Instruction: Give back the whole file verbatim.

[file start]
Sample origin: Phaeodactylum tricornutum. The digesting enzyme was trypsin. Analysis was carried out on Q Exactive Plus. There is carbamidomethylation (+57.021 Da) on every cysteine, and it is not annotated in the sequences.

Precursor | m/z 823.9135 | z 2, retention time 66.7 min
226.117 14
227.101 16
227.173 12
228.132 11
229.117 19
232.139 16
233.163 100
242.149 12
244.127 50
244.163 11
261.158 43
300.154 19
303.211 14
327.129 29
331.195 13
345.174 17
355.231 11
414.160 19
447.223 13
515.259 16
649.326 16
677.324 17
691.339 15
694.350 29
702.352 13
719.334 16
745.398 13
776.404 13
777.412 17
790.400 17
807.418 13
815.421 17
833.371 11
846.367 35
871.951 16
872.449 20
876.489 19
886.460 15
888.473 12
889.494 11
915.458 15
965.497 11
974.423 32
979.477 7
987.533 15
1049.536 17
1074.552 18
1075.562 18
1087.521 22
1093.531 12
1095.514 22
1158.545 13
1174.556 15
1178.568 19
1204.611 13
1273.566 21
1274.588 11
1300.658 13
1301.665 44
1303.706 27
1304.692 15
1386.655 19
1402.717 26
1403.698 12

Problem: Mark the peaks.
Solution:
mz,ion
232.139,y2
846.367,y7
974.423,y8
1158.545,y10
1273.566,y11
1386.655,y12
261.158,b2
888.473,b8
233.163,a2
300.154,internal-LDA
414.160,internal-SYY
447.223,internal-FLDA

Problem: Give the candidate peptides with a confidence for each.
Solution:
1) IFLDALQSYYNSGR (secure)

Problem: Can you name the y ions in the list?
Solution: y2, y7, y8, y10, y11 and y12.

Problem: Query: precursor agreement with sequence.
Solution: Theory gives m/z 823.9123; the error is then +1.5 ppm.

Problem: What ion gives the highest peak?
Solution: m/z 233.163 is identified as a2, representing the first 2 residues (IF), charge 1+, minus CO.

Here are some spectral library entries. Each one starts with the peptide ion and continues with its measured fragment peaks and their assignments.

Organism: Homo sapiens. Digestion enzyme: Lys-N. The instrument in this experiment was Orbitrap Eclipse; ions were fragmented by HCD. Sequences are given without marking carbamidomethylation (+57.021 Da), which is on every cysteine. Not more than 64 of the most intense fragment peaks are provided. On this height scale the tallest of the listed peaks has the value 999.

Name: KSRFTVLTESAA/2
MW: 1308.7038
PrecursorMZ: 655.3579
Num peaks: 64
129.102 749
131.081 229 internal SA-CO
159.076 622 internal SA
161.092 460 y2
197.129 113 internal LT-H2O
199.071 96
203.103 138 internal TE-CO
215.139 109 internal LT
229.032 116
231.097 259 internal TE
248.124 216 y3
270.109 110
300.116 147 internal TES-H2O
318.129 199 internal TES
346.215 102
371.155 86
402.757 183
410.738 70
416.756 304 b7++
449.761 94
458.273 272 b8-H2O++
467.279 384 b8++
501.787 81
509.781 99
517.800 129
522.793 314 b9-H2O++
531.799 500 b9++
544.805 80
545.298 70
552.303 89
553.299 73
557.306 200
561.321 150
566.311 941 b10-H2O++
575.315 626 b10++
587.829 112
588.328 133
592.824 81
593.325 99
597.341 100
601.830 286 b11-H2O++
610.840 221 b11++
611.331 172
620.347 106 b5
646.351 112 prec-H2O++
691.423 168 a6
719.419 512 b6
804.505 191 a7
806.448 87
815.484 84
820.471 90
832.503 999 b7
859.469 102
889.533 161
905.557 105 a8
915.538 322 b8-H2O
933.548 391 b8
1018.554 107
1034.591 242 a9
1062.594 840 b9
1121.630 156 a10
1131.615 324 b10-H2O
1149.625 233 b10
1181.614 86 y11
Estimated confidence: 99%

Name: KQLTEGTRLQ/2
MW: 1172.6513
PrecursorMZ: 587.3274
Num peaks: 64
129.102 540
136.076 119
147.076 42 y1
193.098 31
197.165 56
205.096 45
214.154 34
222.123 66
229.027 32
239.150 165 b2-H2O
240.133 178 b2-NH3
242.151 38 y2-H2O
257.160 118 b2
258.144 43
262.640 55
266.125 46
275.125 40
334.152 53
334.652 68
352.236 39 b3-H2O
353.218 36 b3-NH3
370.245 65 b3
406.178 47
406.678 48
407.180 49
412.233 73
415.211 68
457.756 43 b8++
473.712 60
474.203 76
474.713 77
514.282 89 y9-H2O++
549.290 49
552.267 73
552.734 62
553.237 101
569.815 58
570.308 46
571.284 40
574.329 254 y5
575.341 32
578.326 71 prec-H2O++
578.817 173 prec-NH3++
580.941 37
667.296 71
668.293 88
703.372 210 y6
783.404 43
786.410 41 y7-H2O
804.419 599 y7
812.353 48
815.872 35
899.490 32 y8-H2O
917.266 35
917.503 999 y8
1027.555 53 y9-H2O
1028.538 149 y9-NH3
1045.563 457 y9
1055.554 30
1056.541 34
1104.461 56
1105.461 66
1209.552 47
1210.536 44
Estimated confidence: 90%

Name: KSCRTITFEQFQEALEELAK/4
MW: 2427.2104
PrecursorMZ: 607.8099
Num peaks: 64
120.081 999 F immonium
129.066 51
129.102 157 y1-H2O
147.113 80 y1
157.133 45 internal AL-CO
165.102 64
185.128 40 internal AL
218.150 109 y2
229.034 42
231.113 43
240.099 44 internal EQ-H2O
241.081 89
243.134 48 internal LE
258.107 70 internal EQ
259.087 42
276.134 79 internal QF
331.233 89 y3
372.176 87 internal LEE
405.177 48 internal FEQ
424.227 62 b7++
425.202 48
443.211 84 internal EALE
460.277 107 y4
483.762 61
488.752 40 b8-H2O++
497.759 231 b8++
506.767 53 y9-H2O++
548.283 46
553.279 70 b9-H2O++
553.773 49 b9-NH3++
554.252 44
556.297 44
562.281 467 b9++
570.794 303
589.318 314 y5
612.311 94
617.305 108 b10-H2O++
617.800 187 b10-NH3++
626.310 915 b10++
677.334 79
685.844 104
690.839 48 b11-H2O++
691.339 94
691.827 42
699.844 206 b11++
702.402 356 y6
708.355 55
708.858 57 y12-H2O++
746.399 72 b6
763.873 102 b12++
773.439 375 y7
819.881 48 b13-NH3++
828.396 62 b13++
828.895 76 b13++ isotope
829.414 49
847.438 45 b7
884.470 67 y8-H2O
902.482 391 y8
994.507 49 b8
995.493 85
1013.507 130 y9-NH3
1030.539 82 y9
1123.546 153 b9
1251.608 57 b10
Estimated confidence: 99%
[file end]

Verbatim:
Sample origin: Phaeodactylum tricornutum. The digesting enzyme was trypsin. Analysis was carried out on Q Exactive Plus. There is carbamidomethylation (+57.021 Da) on every cysteine, and it is not annotated in the sequences.

Precursor | m/z 823.9135 | z 2, retention time 66.7 min
226.117 14
227.101 16
227.173 12
228.132 11
229.117 19
232.139 16
233.163 100
242.149 12
244.127 50
244.163 11
261.158 43
300.154 19
303.211 14
327.129 29
331.195 13
345.174 17
355.231 11
414.160 19
447.223 13
515.259 16
649.326 16
677.324 17
691.339 15
694.350 29
702.352 13
719.334 16
745.398 13
776.404 13
777.412 17
790.400 17
807.418 13
815.421 17
833.371 11
846.367 35
871.951 16
872.449 20
876.489 19
886.460 15
888.473 12
889.494 11
915.458 15
965.497 11
974.423 32
979.477 7
987.533 15
1049.536 17
1074.552 18
1075.562 18
1087.521 22
1093.531 12
1095.514 22
1158.545 13
1174.556 15
1178.568 19
1204.611 13
1273.566 21
1274.588 11
1300.658 13
1301.665 44
1303.706 27
1304.692 15
1386.655 19
1402.717 26
1403.698 12

Problem: Mark the peaks.
Solution:
mz,ion
232.139,y2
846.367,y7
974.423,y8
1158.545,y10
1273.566,y11
1386.655,y12
261.158,b2
888.473,b8
233.163,a2
300.154,internal-LDA
414.160,internal-SYY
447.223,internal-FLDA

Problem: Give the candidate peptides with a confidence for each.
Solution:
1) IFLDALQSYYNSGR (secure)

Problem: Can you name the y ions in the list?
Solution: y2, y7, y8, y10, y11 and y12.

Problem: Query: precursor agreement with sequence.
Solution: Theory gives m/z 823.9123; the error is then +1.5 ppm.

Problem: What ion gives the highest peak?
Solution: m/z 233.163 is identified as a2, representing the first 2 residues (IF), charge 1+, minus CO.

Here are some spectral library entries. Each one starts with the peptide ion and continues with its measured fragment peaks and their assignments.

Organism: Homo sapiens. Digestion enzyme: Lys-N. The instrument in this experiment was Orbitrap Eclipse; ions were fragmented by HCD. Sequences are given without marking carbamidomethylation (+57.021 Da), which is on every cysteine. Not more than 64 of the most intense fragment peaks are provided. On this height scale the tallest of the listed peaks has the value 999.

Name: KSRFTVLTESAA/2
MW: 1308.7038
PrecursorMZ: 655.3579
Num peaks: 64
129.102 749
131.081 229 internal SA-CO
159.076 622 internal SA
161.092 460 y2
197.129 113 internal LT-H2O
199.071 96
203.103 138 internal TE-CO
215.139 109 internal LT
229.032 116
231.097 259 internal TE
248.124 216 y3
270.109 110
300.116 147 internal TES-H2O
318.129 199 internal TES
346.215 102
371.155 86
402.757 183
410.738 70
416.756 304 b7++
449.761 94
458.273 272 b8-H2O++
467.279 384 b8++
501.787 81
509.781 99
517.800 129
522.793 314 b9-H2O++
531.799 500 b9++
544.805 80
545.298 70
552.303 89
553.299 73
557.306 200
561.321 150
566.311 941 b10-H2O++
575.315 626 b10++
587.829 112
588.328 133
592.824 81
593.325 99
597.341 100
601.830 286 b11-H2O++
610.840 221 b11++
611.331 172
620.347 106 b5
646.351 112 prec-H2O++
691.423 168 a6
719.419 512 b6
804.505 191 a7
806.448 87
815.484 84
820.471 90
832.503 999 b7
859.469 102
889.533 161
905.557 105 a8
915.538 322 b8-H2O
933.548 391 b8
1018.554 107
1034.591 242 a9
1062.594 840 b9
1121.630 156 a10
1131.615 324 b10-H2O
1149.625 233 b10
1181.614 86 y11
Estimated confidence: 99%

Name: KQLTEGTRLQ/2
MW: 1172.6513
PrecursorMZ: 587.3274
Num peaks: 64
129.102 540
136.076 119
147.076 42 y1
193.098 31
197.165 56
205.096 45
214.154 34
222.123 66
229.027 32
239.150 165 b2-H2O
240.133 178 b2-NH3
242.151 38 y2-H2O
257.160 118 b2
258.144 43
262.640 55
266.125 46
275.125 40
334.152 53
334.652 68
352.236 39 b3-H2O
353.218 36 b3-NH3
370.245 65 b3
406.178 47
406.678 48
407.180 49
412.233 73
415.211 68
457.756 43 b8++
473.712 60
474.203 76
474.713 77
514.282 89 y9-H2O++
549.290 49
552.267 73
552.734 62
553.237 101
569.815 58
570.308 46
571.284 40
574.329 254 y5
575.341 32
578.326 71 prec-H2O++
578.817 173 prec-NH3++
580.941 37
667.296 71
668.293 88
703.372 210 y6
783.404 43
786.410 41 y7-H2O
804.419 599 y7
812.353 48
815.872 35
899.490 32 y8-H2O
917.266 35
917.503 999 y8
1027.555 53 y9-H2O
1028.538 149 y9-NH3
1045.563 457 y9
1055.554 30
1056.541 34
1104.461 56
1105.461 66
1209.552 47
1210.536 44
Estimated confidence: 90%

Name: KSCRTITFEQFQEALEELAK/4
MW: 2427.2104
PrecursorMZ: 607.8099
Num peaks: 64
120.081 999 F immonium
129.066 51
129.102 157 y1-H2O
147.113 80 y1
157.133 45 internal AL-CO
165.102 64
185.128 40 internal AL
218.150 109 y2
229.034 42
231.113 43
240.099 44 internal EQ-H2O
241.081 89
243.134 48 internal LE
258.107 70 internal EQ
259.087 42
276.134 79 internal QF
331.233 89 y3
372.176 87 internal LEE
405.177 48 internal FEQ
424.227 62 b7++
425.202 48
443.211 84 internal EALE
460.277 107 y4
483.762 61
488.752 40 b8-H2O++
497.759 231 b8++
506.767 53 y9-H2O++
548.283 46
553.279 70 b9-H2O++
553.773 49 b9-NH3++
554.252 44
556.297 44
562.281 467 b9++
570.794 303
589.318 314 y5
612.311 94
617.305 108 b10-H2O++
617.800 187 b10-NH3++
626.310 915 b10++
677.334 79
685.844 104
690.839 48 b11-H2O++
691.339 94
691.827 42
699.844 206 b11++
702.402 356 y6
708.355 55
708.858 57 y12-H2O++
746.399 72 b6
763.873 102 b12++
773.439 375 y7
819.881 48 b13-NH3++
828.396 62 b13++
828.895 76 b13++ isotope
829.414 49
847.438 45 b7
884.470 67 y8-H2O
902.482 391 y8
994.507 49 b8
995.493 85
1013.507 130 y9-NH3
1030.539 82 y9
1123.546 153 b9
1251.608 57 b10
Estimated confidence: 99%